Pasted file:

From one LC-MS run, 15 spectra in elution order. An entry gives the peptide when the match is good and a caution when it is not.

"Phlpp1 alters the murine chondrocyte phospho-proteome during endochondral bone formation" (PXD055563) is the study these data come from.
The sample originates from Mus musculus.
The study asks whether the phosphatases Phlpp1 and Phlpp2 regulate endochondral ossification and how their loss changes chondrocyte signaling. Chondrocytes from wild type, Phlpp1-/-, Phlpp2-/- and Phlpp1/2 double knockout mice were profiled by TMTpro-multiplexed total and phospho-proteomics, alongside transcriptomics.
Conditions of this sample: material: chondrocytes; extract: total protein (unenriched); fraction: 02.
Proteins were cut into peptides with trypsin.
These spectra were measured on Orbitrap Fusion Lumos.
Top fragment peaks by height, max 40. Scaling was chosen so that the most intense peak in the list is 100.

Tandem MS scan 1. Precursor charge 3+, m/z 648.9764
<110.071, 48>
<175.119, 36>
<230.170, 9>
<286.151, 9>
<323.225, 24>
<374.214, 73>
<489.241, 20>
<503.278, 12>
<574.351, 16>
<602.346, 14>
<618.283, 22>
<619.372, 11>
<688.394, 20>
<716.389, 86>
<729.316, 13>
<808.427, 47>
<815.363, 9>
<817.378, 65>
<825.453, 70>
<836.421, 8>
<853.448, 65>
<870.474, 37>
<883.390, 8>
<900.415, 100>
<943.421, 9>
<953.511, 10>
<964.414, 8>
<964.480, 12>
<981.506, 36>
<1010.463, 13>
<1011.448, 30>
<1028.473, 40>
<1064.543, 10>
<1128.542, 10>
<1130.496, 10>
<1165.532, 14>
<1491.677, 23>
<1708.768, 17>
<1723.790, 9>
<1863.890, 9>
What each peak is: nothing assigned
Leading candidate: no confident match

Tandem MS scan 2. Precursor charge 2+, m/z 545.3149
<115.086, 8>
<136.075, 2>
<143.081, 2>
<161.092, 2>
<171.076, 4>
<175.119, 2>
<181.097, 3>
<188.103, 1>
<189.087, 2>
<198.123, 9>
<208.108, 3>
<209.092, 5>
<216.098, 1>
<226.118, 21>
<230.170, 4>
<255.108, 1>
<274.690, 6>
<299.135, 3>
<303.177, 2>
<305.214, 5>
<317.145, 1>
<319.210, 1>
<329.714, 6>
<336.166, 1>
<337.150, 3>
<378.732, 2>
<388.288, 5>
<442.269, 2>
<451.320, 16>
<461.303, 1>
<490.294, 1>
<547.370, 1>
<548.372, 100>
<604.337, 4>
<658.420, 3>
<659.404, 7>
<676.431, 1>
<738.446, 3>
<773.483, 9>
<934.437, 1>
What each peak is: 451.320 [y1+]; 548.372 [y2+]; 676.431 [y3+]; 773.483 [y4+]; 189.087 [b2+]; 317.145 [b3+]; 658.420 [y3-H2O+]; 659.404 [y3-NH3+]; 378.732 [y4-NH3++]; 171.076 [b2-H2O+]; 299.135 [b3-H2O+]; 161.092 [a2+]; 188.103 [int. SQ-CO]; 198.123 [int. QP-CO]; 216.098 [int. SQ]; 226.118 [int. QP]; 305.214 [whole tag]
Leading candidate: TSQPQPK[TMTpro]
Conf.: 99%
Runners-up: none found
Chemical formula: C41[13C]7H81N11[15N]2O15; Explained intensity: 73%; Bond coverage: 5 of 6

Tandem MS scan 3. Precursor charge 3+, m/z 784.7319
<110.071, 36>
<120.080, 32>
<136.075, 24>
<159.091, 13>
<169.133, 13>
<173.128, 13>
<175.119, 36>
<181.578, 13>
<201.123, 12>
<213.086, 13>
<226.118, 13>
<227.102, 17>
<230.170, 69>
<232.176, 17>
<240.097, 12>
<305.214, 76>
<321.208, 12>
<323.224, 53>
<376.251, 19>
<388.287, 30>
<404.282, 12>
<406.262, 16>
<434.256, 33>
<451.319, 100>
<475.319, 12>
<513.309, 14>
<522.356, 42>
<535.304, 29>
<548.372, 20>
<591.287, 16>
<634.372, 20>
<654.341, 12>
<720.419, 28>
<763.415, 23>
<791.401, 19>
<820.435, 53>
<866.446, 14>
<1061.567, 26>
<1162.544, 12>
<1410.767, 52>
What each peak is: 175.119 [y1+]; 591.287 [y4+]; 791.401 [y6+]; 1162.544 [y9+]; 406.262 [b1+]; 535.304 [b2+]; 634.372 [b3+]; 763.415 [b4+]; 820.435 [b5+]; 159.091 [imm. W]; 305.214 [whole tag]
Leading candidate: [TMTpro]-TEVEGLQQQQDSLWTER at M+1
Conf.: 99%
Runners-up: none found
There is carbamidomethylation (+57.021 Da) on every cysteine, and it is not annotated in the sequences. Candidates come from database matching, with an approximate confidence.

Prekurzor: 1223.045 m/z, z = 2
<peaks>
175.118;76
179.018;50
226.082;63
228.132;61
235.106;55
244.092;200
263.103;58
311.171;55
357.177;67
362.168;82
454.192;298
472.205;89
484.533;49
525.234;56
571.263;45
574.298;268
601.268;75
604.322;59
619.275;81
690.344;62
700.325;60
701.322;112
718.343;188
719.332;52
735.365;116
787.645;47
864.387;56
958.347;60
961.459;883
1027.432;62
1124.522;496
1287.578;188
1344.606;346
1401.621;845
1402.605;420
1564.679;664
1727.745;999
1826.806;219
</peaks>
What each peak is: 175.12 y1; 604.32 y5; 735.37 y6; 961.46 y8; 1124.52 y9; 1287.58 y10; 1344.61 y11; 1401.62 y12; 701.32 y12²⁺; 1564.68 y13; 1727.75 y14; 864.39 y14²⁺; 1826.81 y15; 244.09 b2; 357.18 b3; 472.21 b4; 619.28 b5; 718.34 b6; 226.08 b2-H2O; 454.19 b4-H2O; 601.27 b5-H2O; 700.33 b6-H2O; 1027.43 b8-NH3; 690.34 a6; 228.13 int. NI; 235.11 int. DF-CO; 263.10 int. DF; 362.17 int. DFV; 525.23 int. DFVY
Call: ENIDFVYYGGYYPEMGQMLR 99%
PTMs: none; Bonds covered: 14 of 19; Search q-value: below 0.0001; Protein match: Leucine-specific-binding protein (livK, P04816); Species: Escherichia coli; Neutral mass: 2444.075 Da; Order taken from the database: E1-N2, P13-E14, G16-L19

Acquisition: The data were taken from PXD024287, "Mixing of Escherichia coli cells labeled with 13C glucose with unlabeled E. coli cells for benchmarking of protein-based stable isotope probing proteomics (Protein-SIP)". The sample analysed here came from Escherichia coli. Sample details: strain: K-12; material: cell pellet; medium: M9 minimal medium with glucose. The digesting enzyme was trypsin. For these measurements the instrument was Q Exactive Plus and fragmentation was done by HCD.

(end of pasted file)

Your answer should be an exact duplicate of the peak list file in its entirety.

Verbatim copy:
From one LC-MS run, 15 spectra in elution order. An entry gives the peptide when the match is good and a caution when it is not.

"Phlpp1 alters the murine chondrocyte phospho-proteome during endochondral bone formation" (PXD055563) is the study these data come from.
The sample originates from Mus musculus.
The study asks whether the phosphatases Phlpp1 and Phlpp2 regulate endochondral ossification and how their loss changes chondrocyte signaling. Chondrocytes from wild type, Phlpp1-/-, Phlpp2-/- and Phlpp1/2 double knockout mice were profiled by TMTpro-multiplexed total and phospho-proteomics, alongside transcriptomics.
Conditions of this sample: material: chondrocytes; extract: total protein (unenriched); fraction: 02.
Proteins were cut into peptides with trypsin.
These spectra were measured on Orbitrap Fusion Lumos.
Top fragment peaks by height, max 40. Scaling was chosen so that the most intense peak in the list is 100.

Tandem MS scan 1. Precursor charge 3+, m/z 648.9764
<110.071, 48>
<175.119, 36>
<230.170, 9>
<286.151, 9>
<323.225, 24>
<374.214, 73>
<489.241, 20>
<503.278, 12>
<574.351, 16>
<602.346, 14>
<618.283, 22>
<619.372, 11>
<688.394, 20>
<716.389, 86>
<729.316, 13>
<808.427, 47>
<815.363, 9>
<817.378, 65>
<825.453, 70>
<836.421, 8>
<853.448, 65>
<870.474, 37>
<883.390, 8>
<900.415, 100>
<943.421, 9>
<953.511, 10>
<964.414, 8>
<964.480, 12>
<981.506, 36>
<1010.463, 13>
<1011.448, 30>
<1028.473, 40>
<1064.543, 10>
<1128.542, 10>
<1130.496, 10>
<1165.532, 14>
<1491.677, 23>
<1708.768, 17>
<1723.790, 9>
<1863.890, 9>
What each peak is: nothing assigned
Leading candidate: no confident match

Tandem MS scan 2. Precursor charge 2+, m/z 545.3149
<115.086, 8>
<136.075, 2>
<143.081, 2>
<161.092, 2>
<171.076, 4>
<175.119, 2>
<181.097, 3>
<188.103, 1>
<189.087, 2>
<198.123, 9>
<208.108, 3>
<209.092, 5>
<216.098, 1>
<226.118, 21>
<230.170, 4>
<255.108, 1>
<274.690, 6>
<299.135, 3>
<303.177, 2>
<305.214, 5>
<317.145, 1>
<319.210, 1>
<329.714, 6>
<336.166, 1>
<337.150, 3>
<378.732, 2>
<388.288, 5>
<442.269, 2>
<451.320, 16>
<461.303, 1>
<490.294, 1>
<547.370, 1>
<548.372, 100>
<604.337, 4>
<658.420, 3>
<659.404, 7>
<676.431, 1>
<738.446, 3>
<773.483, 9>
<934.437, 1>
What each peak is: 451.320 [y1+]; 548.372 [y2+]; 676.431 [y3+]; 773.483 [y4+]; 189.087 [b2+]; 317.145 [b3+]; 658.420 [y3-H2O+]; 659.404 [y3-NH3+]; 378.732 [y4-NH3++]; 171.076 [b2-H2O+]; 299.135 [b3-H2O+]; 161.092 [a2+]; 188.103 [int. SQ-CO]; 198.123 [int. QP-CO]; 216.098 [int. SQ]; 226.118 [int. QP]; 305.214 [whole tag]
Leading candidate: TSQPQPK[TMTpro]
Conf.: 99%
Runners-up: none found
Chemical formula: C41[13C]7H81N11[15N]2O15; Explained intensity: 73%; Bond coverage: 5 of 6

Tandem MS scan 3. Precursor charge 3+, m/z 784.7319
<110.071, 36>
<120.080, 32>
<136.075, 24>
<159.091, 13>
<169.133, 13>
<173.128, 13>
<175.119, 36>
<181.578, 13>
<201.123, 12>
<213.086, 13>
<226.118, 13>
<227.102, 17>
<230.170, 69>
<232.176, 17>
<240.097, 12>
<305.214, 76>
<321.208, 12>
<323.224, 53>
<376.251, 19>
<388.287, 30>
<404.282, 12>
<406.262, 16>
<434.256, 33>
<451.319, 100>
<475.319, 12>
<513.309, 14>
<522.356, 42>
<535.304, 29>
<548.372, 20>
<591.287, 16>
<634.372, 20>
<654.341, 12>
<720.419, 28>
<763.415, 23>
<791.401, 19>
<820.435, 53>
<866.446, 14>
<1061.567, 26>
<1162.544, 12>
<1410.767, 52>
What each peak is: 175.119 [y1+]; 591.287 [y4+]; 791.401 [y6+]; 1162.544 [y9+]; 406.262 [b1+]; 535.304 [b2+]; 634.372 [b3+]; 763.415 [b4+]; 820.435 [b5+]; 159.091 [imm. W]; 305.214 [whole tag]
Leading candidate: [TMTpro]-TEVEGLQQQQDSLWTER at M+1
Conf.: 99%
Runners-up: none found
There is carbamidomethylation (+57.021 Da) on every cysteine, and it is not annotated in the sequences. Candidates come from database matching, with an approximate confidence.

Prekurzor: 1223.045 m/z, z = 2
<peaks>
175.118;76
179.018;50
226.082;63
228.132;61
235.106;55
244.092;200
263.103;58
311.171;55
357.177;67
362.168;82
454.192;298
472.205;89
484.533;49
525.234;56
571.263;45
574.298;268
601.268;75
604.322;59
619.275;81
690.344;62
700.325;60
701.322;112
718.343;188
719.332;52
735.365;116
787.645;47
864.387;56
958.347;60
961.459;883
1027.432;62
1124.522;496
1287.578;188
1344.606;346
1401.621;845
1402.605;420
1564.679;664
1727.745;999
1826.806;219
</peaks>
What each peak is: 175.12 y1; 604.32 y5; 735.37 y6; 961.46 y8; 1124.52 y9; 1287.58 y10; 1344.61 y11; 1401.62 y12; 701.32 y12²⁺; 1564.68 y13; 1727.75 y14; 864.39 y14²⁺; 1826.81 y15; 244.09 b2; 357.18 b3; 472.21 b4; 619.28 b5; 718.34 b6; 226.08 b2-H2O; 454.19 b4-H2O; 601.27 b5-H2O; 700.33 b6-H2O; 1027.43 b8-NH3; 690.34 a6; 228.13 int. NI; 235.11 int. DF-CO; 263.10 int. DF; 362.17 int. DFV; 525.23 int. DFVY
Call: ENIDFVYYGGYYPEMGQMLR 99%
PTMs: none; Bonds covered: 14 of 19; Search q-value: below 0.0001; Protein match: Leucine-specific-binding protein (livK, P04816); Species: Escherichia coli; Neutral mass: 2444.075 Da; Order taken from the database: E1-N2, P13-E14, G16-L19

Acquisition: The data were taken from PXD024287, "Mixing of Escherichia coli cells labeled with 13C glucose with unlabeled E. coli cells for benchmarking of protein-based stable isotope probing proteomics (Protein-SIP)". The sample analysed here came from Escherichia coli. Sample details: strain: K-12; material: cell pellet; medium: M9 minimal medium with glucose. The digesting enzyme was trypsin. For these measurements the instrument was Q Exactive Plus and fragmentation was done by HCD.